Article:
Here’s the finish to the trio of beers I was gifted with that began with the chocolate peanut butter porter from DuClaw Brewing. Beer No. 2 comes from Tampa, Fla., Jai Alai Pale Ale from Cigar City Brewing.
So, yeah, bless my wicker basket (my only jai alai joke!).
I do not hide my disgust for most American versions of pale and India pale ale. However, I love the English versions. While the English versions might have greater hop and malt content than other English beers, they remain balanced.
The lovely sunset orange glow of this beer in the glass, and then the indistinguishably fruity aroma, made me dive in without prejudice.
Noting that this is a 7.5 percent IPA, I steel myself to be hop slapped silly by a swaggering IPA in a very attractive can that makes my eyeballs happy.
But it doesn’t come. Instead of the intense hoppiness I expected, there are soft tropical fruit flavors woven into an easy-drinking beer.
Look closely at the can and see that the brewery declares this to be a “bold and approachable” IPA. Ya, sure, I thought. That’s what they all say. The “bold” part is self-explanatory, but when you get to “approachable,” well, that seems open to interpretation.
Bold and approachable is a good description. There is an undeniable hop citrusy quality, but it rides high atop a caramel malt base. It’s a pretty tasty beer, and it suddenly became available here in Door County.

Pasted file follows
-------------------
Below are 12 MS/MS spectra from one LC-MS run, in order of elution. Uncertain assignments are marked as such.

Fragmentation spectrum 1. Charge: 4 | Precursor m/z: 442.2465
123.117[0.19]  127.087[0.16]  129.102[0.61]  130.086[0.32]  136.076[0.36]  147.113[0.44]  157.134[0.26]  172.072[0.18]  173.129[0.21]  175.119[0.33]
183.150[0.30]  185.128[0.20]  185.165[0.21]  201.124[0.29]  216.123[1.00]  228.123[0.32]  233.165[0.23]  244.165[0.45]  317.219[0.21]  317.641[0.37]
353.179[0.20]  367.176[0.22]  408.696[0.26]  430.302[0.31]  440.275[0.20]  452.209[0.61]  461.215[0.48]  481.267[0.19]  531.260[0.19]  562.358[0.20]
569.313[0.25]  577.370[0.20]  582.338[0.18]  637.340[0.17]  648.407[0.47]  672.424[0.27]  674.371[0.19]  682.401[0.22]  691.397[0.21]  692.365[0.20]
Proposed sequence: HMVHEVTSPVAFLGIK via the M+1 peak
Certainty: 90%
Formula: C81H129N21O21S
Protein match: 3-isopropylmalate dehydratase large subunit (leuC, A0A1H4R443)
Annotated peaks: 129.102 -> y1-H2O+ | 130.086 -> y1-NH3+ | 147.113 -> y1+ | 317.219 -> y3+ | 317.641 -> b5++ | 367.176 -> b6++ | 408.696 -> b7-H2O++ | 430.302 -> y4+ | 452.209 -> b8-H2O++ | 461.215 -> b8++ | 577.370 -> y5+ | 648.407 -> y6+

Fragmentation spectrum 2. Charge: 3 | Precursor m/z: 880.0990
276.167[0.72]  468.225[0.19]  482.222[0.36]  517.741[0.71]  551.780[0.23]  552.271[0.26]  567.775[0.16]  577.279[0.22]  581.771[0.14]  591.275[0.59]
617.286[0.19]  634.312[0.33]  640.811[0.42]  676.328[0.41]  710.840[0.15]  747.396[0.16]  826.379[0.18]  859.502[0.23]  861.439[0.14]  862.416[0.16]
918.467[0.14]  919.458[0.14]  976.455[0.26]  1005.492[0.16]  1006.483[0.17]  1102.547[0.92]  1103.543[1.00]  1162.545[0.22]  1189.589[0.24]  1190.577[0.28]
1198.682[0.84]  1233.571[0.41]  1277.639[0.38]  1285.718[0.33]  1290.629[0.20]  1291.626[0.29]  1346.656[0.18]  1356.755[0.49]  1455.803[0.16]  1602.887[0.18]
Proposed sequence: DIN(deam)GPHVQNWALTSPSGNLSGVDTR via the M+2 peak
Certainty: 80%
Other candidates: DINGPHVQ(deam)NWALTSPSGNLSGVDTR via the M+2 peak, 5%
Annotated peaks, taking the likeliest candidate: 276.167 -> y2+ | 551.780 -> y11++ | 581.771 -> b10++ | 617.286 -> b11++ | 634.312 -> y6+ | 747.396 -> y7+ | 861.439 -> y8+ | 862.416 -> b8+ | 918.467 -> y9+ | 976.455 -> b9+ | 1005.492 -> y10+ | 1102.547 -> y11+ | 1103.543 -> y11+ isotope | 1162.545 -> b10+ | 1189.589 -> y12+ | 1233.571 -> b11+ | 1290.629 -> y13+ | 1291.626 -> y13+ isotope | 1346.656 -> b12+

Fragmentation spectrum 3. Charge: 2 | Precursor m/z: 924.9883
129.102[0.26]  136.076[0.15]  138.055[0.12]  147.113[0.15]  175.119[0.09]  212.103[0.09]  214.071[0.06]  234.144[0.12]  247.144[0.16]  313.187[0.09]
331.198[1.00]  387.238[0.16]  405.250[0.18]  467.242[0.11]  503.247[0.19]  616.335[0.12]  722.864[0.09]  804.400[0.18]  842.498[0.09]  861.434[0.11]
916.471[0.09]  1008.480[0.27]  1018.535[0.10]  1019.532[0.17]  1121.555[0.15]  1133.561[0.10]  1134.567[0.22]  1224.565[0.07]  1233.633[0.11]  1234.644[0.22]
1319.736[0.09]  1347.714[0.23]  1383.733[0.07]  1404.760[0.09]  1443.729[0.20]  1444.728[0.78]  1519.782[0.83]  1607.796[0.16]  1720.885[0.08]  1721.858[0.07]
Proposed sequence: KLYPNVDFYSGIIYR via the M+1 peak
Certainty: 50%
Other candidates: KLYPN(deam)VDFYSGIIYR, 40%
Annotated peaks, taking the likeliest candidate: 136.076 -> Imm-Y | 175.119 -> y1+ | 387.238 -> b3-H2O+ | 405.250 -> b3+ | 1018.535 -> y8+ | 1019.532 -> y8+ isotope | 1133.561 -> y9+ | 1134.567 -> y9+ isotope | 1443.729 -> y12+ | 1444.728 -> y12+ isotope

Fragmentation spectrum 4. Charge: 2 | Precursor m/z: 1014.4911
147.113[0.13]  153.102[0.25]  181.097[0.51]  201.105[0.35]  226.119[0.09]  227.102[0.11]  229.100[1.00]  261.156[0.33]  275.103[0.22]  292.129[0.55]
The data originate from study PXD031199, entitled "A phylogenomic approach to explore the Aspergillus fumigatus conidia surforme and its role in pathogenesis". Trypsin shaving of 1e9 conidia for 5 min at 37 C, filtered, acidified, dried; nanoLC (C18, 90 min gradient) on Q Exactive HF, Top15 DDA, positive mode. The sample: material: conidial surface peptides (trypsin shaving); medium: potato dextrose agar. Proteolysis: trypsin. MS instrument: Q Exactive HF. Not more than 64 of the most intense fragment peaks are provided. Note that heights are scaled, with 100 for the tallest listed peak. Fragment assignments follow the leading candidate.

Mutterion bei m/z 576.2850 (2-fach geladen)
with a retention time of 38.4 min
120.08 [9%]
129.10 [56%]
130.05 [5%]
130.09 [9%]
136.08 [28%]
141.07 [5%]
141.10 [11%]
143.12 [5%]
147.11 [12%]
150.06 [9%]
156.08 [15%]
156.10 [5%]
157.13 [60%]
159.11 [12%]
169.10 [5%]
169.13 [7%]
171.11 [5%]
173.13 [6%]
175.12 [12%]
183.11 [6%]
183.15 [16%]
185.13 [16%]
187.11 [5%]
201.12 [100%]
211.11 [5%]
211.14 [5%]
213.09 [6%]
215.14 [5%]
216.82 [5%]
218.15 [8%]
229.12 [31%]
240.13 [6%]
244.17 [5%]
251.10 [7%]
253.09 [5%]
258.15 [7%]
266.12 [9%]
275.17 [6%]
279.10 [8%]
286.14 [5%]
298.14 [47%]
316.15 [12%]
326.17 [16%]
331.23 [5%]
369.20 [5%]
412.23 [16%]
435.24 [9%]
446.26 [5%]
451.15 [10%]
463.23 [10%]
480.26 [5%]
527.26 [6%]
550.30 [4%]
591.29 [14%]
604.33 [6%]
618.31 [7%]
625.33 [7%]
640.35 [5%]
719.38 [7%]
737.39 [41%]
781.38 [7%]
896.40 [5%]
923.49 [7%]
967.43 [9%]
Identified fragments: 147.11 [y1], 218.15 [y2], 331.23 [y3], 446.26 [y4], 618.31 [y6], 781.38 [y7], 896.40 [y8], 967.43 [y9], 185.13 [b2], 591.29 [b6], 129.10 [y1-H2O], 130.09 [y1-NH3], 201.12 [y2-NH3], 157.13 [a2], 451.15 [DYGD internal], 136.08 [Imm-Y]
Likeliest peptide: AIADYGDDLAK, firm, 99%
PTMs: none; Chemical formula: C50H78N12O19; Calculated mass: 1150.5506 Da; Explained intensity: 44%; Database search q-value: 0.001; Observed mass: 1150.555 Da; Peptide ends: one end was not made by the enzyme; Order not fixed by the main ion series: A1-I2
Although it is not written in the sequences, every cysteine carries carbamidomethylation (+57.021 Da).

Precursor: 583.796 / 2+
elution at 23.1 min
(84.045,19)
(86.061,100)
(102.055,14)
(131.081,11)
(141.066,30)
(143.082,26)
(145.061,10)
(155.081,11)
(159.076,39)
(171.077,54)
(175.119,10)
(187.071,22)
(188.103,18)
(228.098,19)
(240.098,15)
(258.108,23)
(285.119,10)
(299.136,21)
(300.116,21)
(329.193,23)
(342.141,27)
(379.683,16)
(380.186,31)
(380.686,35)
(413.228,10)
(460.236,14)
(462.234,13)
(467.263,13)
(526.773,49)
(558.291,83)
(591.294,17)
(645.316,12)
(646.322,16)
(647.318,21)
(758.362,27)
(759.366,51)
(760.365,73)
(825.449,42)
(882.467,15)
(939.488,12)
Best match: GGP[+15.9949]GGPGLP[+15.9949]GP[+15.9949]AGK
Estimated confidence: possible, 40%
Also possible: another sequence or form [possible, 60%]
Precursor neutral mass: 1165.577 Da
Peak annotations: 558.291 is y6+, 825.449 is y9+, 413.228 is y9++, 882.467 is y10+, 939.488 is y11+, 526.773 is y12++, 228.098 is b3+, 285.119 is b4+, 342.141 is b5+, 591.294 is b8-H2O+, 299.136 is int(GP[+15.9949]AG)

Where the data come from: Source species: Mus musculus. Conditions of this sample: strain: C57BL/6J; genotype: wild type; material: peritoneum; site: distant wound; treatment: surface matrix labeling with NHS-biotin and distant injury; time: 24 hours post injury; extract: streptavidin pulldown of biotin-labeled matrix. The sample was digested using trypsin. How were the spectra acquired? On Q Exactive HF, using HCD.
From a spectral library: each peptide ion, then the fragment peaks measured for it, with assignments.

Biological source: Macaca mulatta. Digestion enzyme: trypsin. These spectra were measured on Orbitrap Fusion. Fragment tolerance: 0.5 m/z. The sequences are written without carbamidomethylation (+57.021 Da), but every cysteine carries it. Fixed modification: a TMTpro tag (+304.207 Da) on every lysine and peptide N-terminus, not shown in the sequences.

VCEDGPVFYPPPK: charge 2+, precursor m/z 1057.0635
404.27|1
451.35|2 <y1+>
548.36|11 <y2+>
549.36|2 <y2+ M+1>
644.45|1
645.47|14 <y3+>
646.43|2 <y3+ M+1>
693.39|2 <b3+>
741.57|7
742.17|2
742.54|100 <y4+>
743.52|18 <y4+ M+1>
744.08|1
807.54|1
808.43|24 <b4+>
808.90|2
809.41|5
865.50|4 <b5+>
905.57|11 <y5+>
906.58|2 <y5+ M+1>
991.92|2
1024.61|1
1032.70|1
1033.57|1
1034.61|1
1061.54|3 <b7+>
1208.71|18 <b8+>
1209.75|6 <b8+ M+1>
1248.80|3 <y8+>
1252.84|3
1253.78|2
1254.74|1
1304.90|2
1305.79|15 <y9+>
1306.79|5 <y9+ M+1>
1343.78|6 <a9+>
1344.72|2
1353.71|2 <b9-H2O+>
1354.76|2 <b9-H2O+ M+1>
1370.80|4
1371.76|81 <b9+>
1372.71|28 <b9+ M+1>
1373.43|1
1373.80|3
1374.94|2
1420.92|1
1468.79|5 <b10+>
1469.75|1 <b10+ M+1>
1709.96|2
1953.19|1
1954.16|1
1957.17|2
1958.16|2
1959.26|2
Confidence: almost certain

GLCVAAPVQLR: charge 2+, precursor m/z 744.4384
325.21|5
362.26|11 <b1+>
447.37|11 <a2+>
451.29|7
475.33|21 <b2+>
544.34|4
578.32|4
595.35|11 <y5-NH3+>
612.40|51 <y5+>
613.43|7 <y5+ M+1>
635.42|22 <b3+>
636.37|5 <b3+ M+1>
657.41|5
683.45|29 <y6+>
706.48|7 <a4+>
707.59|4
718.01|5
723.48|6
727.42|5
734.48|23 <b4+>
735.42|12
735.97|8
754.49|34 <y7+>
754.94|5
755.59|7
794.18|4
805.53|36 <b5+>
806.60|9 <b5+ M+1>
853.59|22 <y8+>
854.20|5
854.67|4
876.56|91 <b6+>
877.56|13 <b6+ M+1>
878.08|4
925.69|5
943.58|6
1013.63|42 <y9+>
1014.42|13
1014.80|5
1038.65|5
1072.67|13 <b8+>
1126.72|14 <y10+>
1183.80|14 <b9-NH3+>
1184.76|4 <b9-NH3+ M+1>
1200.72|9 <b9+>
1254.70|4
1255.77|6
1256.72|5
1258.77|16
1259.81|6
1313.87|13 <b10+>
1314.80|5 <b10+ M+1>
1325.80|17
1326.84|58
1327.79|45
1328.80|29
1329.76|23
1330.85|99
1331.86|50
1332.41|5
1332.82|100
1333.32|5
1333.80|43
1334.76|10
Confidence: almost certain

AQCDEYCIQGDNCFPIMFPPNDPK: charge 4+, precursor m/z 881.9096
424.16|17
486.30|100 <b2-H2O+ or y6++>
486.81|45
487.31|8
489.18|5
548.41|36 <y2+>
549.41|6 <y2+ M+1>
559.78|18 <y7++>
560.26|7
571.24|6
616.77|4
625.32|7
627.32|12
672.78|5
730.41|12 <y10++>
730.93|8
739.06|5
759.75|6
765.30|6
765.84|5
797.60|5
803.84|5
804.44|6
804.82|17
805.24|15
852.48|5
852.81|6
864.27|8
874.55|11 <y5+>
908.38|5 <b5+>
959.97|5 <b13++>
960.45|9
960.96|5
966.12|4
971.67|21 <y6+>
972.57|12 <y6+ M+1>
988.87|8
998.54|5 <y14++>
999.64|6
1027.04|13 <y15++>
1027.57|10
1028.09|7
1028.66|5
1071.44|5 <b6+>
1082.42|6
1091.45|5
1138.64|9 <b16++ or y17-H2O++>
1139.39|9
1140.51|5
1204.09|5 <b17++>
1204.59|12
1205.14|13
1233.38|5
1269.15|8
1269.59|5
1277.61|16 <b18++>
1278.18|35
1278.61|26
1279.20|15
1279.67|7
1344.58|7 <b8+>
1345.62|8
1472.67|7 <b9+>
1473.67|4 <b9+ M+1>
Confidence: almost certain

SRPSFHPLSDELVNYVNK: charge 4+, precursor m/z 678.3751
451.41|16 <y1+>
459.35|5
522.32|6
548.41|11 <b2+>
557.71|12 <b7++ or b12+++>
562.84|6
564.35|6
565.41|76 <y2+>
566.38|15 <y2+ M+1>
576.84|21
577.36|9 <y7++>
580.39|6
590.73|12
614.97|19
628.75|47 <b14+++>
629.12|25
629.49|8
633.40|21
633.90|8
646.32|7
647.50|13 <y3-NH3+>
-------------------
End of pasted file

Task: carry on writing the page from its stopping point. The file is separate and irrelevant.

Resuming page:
Finally, I reach into the magic fridge to the final can of the trinity of brews bestowed on me by Dick Van de Ven of Ephraim.
I take a quick peek at the can – “American wheat ale.” I lovingly poured it into a tall glass that could take the big-bubbled white head that I knew would build on top with the pour.
I was right about that, for I stood there with a deep golden ale topped with a head of white foam that looked substantial enough to traverse on foot if you were of the appropriate scale.
In short, it looked lovely in the glass. I lifted it to my lips, briefly catching a piney smell that I thought must be mistaken, and drank deeply from an “American wheat ale.”
Where the hell did that hoppy punch in the palate come from in a wheat ale, which is notoriously hop absent?
- I was not expecting that.
All I saw on the can’s label was “American wheat ale.”
Oh! I turn the can just a bit and see that it is actually a “hoppy American wheat ale.”
I don’t know what to make of this weirdo wheat. I love a great wheat beer for its sweet flavors. Here, with Busted Prop Hoppy American Wheat Ale from Crystal Lake Brewing of the Illinois municipality of the same name, that trademark wheatiness is sort of elbowed out of the way for a hop bite, but then resurfaces, and falls back again.
“Easy to drink, hard to put down,” the legend at the top of the can reads. I will not argue with that. It’s a juicy seducer.
Yes, that’s it, a very juicy seducer. I like it.